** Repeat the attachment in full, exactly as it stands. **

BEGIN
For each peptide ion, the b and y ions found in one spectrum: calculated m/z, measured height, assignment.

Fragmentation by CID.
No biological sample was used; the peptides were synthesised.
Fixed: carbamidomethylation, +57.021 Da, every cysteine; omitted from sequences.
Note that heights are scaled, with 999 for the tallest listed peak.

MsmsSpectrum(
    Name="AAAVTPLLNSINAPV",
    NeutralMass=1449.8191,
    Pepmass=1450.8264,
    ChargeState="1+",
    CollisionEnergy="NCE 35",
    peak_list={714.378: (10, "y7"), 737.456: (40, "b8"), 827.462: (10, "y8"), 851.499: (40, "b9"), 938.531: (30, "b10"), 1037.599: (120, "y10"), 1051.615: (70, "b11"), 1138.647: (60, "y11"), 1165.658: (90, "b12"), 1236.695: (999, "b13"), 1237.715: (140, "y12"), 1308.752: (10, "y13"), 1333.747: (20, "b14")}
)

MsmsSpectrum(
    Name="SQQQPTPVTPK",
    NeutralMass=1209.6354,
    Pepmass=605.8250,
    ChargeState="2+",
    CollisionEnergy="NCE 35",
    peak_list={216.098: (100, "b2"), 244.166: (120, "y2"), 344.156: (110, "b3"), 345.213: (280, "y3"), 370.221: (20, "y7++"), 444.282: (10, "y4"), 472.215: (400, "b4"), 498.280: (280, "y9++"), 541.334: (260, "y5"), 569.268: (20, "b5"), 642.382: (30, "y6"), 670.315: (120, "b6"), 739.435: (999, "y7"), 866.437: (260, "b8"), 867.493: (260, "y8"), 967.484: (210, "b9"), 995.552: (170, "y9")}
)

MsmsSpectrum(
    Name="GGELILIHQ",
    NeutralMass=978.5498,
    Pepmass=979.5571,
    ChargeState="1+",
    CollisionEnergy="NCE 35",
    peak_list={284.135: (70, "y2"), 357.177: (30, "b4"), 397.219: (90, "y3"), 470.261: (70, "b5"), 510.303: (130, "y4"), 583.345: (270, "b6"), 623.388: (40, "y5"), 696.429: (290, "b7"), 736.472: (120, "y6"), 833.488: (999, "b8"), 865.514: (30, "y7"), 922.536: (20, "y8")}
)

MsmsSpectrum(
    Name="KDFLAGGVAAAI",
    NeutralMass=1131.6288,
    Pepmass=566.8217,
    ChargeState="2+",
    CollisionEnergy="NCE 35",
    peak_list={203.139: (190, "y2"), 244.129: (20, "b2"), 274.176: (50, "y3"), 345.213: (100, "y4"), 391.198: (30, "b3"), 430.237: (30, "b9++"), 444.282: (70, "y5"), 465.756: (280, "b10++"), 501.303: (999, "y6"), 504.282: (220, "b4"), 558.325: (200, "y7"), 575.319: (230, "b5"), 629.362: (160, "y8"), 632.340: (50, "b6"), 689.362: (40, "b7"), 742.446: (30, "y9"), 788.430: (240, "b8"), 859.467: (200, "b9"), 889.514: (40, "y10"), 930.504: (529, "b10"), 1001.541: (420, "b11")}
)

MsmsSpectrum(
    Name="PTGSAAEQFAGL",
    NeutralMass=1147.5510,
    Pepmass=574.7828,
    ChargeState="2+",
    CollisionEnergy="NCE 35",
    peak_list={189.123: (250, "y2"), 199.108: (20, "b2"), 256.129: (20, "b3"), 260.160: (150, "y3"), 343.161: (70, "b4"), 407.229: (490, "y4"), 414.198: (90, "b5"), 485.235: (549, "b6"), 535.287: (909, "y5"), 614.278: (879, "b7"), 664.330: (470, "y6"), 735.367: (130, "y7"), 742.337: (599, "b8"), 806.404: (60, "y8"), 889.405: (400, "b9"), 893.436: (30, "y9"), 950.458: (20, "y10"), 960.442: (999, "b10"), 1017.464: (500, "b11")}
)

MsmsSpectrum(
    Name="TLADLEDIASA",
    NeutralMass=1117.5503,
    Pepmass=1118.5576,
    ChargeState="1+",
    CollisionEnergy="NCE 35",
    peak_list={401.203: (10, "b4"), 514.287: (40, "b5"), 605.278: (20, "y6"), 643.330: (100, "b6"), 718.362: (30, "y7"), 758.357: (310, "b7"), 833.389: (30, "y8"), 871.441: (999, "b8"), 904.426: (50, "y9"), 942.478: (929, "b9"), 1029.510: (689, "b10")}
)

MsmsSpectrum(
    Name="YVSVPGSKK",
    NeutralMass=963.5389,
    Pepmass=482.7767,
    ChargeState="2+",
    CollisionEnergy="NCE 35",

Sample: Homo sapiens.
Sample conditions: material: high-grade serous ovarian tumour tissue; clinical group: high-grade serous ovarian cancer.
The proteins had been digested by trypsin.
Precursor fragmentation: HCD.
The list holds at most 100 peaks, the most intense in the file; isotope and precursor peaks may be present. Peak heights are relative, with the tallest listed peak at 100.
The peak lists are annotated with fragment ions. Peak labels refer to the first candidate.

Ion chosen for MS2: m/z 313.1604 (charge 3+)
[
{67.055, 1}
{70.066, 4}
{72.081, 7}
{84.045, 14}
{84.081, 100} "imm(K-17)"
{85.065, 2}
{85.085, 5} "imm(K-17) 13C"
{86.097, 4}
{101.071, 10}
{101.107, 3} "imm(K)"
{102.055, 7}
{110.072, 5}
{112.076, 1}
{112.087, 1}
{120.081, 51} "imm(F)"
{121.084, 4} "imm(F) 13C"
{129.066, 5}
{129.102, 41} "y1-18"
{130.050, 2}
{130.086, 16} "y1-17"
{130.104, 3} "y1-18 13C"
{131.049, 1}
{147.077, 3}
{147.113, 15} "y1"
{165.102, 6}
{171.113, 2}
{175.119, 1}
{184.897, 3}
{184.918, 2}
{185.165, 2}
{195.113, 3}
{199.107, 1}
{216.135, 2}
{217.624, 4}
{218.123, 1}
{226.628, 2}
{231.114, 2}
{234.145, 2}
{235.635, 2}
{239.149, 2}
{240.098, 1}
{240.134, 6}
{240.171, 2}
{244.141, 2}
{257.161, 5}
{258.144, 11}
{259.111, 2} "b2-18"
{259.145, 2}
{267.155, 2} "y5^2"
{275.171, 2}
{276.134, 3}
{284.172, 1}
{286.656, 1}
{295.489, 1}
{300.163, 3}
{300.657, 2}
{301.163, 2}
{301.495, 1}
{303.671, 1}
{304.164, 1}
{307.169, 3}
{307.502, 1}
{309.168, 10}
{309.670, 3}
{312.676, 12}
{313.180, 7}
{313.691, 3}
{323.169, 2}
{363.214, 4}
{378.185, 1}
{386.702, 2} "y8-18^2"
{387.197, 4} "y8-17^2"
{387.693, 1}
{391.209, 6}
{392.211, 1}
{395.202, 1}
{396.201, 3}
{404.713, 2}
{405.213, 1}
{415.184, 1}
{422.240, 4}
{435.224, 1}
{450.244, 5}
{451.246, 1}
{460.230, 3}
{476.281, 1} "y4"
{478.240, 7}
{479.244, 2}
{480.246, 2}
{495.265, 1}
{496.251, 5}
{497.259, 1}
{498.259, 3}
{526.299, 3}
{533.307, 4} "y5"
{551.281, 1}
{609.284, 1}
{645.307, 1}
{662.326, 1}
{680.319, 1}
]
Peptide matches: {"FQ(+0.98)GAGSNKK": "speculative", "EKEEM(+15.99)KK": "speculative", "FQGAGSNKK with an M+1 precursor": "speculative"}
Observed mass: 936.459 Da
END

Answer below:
For each peptide ion, the b and y ions found in one spectrum: calculated m/z, measured height, assignment.

Fragmentation by CID.
No biological sample was used; the peptides were synthesised.
Fixed: carbamidomethylation, +57.021 Da, every cysteine; omitted from sequences.
Note that heights are scaled, with 999 for the tallest listed peak.

MsmsSpectrum(
    Name="AAAVTPLLNSINAPV",
    NeutralMass=1449.8191,
    Pepmass=1450.8264,
    ChargeState="1+",
    CollisionEnergy="NCE 35",
    peak_list={714.378: (10, "y7"), 737.456: (40, "b8"), 827.462: (10, "y8"), 851.499: (40, "b9"), 938.531: (30, "b10"), 1037.599: (120, "y10"), 1051.615: (70, "b11"), 1138.647: (60, "y11"), 1165.658: (90, "b12"), 1236.695: (999, "b13"), 1237.715: (140, "y12"), 1308.752: (10, "y13"), 1333.747: (20, "b14")}
)

MsmsSpectrum(
    Name="SQQQPTPVTPK",
    NeutralMass=1209.6354,
    Pepmass=605.8250,
    ChargeState="2+",
    CollisionEnergy="NCE 35",
    peak_list={216.098: (100, "b2"), 244.166: (120, "y2"), 344.156: (110, "b3"), 345.213: (280, "y3"), 370.221: (20, "y7++"), 444.282: (10, "y4"), 472.215: (400, "b4"), 498.280: (280, "y9++"), 541.334: (260, "y5"), 569.268: (20, "b5"), 642.382: (30, "y6"), 670.315: (120, "b6"), 739.435: (999, "y7"), 866.437: (260, "b8"), 867.493: (260, "y8"), 967.484: (210, "b9"), 995.552: (170, "y9")}
)

MsmsSpectrum(
    Name="GGELILIHQ",
    NeutralMass=978.5498,
    Pepmass=979.5571,
    ChargeState="1+",
    CollisionEnergy="NCE 35",
    peak_list={284.135: (70, "y2"), 357.177: (30, "b4"), 397.219: (90, "y3"), 470.261: (70, "b5"), 510.303: (130, "y4"), 583.345: (270, "b6"), 623.388: (40, "y5"), 696.429: (290, "b7"), 736.472: (120, "y6"), 833.488: (999, "b8"), 865.514: (30, "y7"), 922.536: (20, "y8")}
)

MsmsSpectrum(
    Name="KDFLAGGVAAAI",
    NeutralMass=1131.6288,
    Pepmass=566.8217,
    ChargeState="2+",
    CollisionEnergy="NCE 35",
    peak_list={203.139: (190, "y2"), 244.129: (20, "b2"), 274.176: (50, "y3"), 345.213: (100, "y4"), 391.198: (30, "b3"), 430.237: (30, "b9++"), 444.282: (70, "y5"), 465.756: (280, "b10++"), 501.303: (999, "y6"), 504.282: (220, "b4"), 558.325: (200, "y7"), 575.319: (230, "b5"), 629.362: (160, "y8"), 632.340: (50, "b6"), 689.362: (40, "b7"), 742.446: (30, "y9"), 788.430: (240, "b8"), 859.467: (200, "b9"), 889.514: (40, "y10"), 930.504: (529, "b10"), 1001.541: (420, "b11")}
)

MsmsSpectrum(
    Name="PTGSAAEQFAGL",
    NeutralMass=1147.5510,
    Pepmass=574.7828,
    ChargeState="2+",
    CollisionEnergy="NCE 35",
    peak_list={189.123: (250, "y2"), 199.108: (20, "b2"), 256.129: (20, "b3"), 260.160: (150, "y3"), 343.161: (70, "b4"), 407.229: (490, "y4"), 414.198: (90, "b5"), 485.235: (549, "b6"), 535.287: (909, "y5"), 614.278: (879, "b7"), 664.330: (470, "y6"), 735.367: (130, "y7"), 742.337: (599, "b8"), 806.404: (60, "y8"), 889.405: (400, "b9"), 893.436: (30, "y9"), 950.458: (20, "y10"), 960.442: (999, "b10"), 1017.464: (500, "b11")}
)

MsmsSpectrum(
    Name="TLADLEDIASA",
    NeutralMass=1117.5503,
    Pepmass=1118.5576,
    ChargeState="1+",
    CollisionEnergy="NCE 35",
    peak_list={401.203: (10, "b4"), 514.287: (40, "b5"), 605.278: (20, "y6"), 643.330: (100, "b6"), 718.362: (30, "y7"), 758.357: (310, "b7"), 833.389: (30, "y8"), 871.441: (999, "b8"), 904.426: (50, "y9"), 942.478: (929, "b9"), 1029.510: (689, "b10")}
)

MsmsSpectrum(
    Name="YVSVPGSKK",
    NeutralMass=963.5389,
    Pepmass=482.7767,
    ChargeState="2+",
    CollisionEnergy="NCE 35",

Sample: Homo sapiens.
Sample conditions: material: high-grade serous ovarian tumour tissue; clinical group: high-grade serous ovarian cancer.
The proteins had been digested by trypsin.
Precursor fragmentation: HCD.
The list holds at most 100 peaks, the most intense in the file; isotope and precursor peaks may be present. Peak heights are relative, with the tallest listed peak at 100.
The peak lists are annotated with fragment ions. Peak labels refer to the first candidate.

Ion chosen for MS2: m/z 313.1604 (charge 3+)
[
{67.055, 1}
{70.066, 4}
{72.081, 7}
{84.045, 14}
{84.081, 100} "imm(K-17)"
{85.065, 2}
{85.085, 5} "imm(K-17) 13C"
{86.097, 4}
{101.071, 10}
{101.107, 3} "imm(K)"
{102.055, 7}
{110.072, 5}
{112.076, 1}
{112.087, 1}
{120.081, 51} "imm(F)"
{121.084, 4} "imm(F) 13C"
{129.066, 5}
{129.102, 41} "y1-18"
{130.050, 2}
{130.086, 16} "y1-17"
{130.104, 3} "y1-18 13C"
{131.049, 1}
{147.077, 3}
{147.113, 15} "y1"
{165.102, 6}
{171.113, 2}
{175.119, 1}
{184.897, 3}
{184.918, 2}
{185.165, 2}
{195.113, 3}
{199.107, 1}
{216.135, 2}
{217.624, 4}
{218.123, 1}
{226.628, 2}
{231.114, 2}
{234.145, 2}
{235.635, 2}
{239.149, 2}
{240.098, 1}
{240.134, 6}
{240.171, 2}
{244.141, 2}
{257.161, 5}
{258.144, 11}
{259.111, 2} "b2-18"
{259.145, 2}
{267.155, 2} "y5^2"
{275.171, 2}
{276.134, 3}
{284.172, 1}
{286.656, 1}
{295.489, 1}
{300.163, 3}
{300.657, 2}
{301.163, 2}
{301.495, 1}
{303.671, 1}
{304.164, 1}
{307.169, 3}
{307.502, 1}
{309.168, 10}
{309.670, 3}
{312.676, 12}
{313.180, 7}
{313.691, 3}
{323.169, 2}
{363.214, 4}
{378.185, 1}
{386.702, 2} "y8-18^2"
{387.197, 4} "y8-17^2"
{387.693, 1}
{391.209, 6}
{392.211, 1}
{395.202, 1}
{396.201, 3}
{404.713, 2}
{405.213, 1}
{415.184, 1}
{422.240, 4}
{435.224, 1}
{450.244, 5}
{451.246, 1}
{460.230, 3}
{476.281, 1} "y4"
{478.240, 7}
{479.244, 2}
{480.246, 2}
{495.265, 1}
{496.251, 5}
{497.259, 1}
{498.259, 3}
{526.299, 3}
{533.307, 4} "y5"
{551.281, 1}
{609.284, 1}
{645.307, 1}
{662.326, 1}
{680.319, 1}
]
Peptide matches: {"FQ(+0.98)GAGSNKK": "speculative", "EKEEM(+15.99)KK": "speculative", "FQGAGSNKK with an M+1 precursor": "speculative"}
Observed mass: 936.459 Da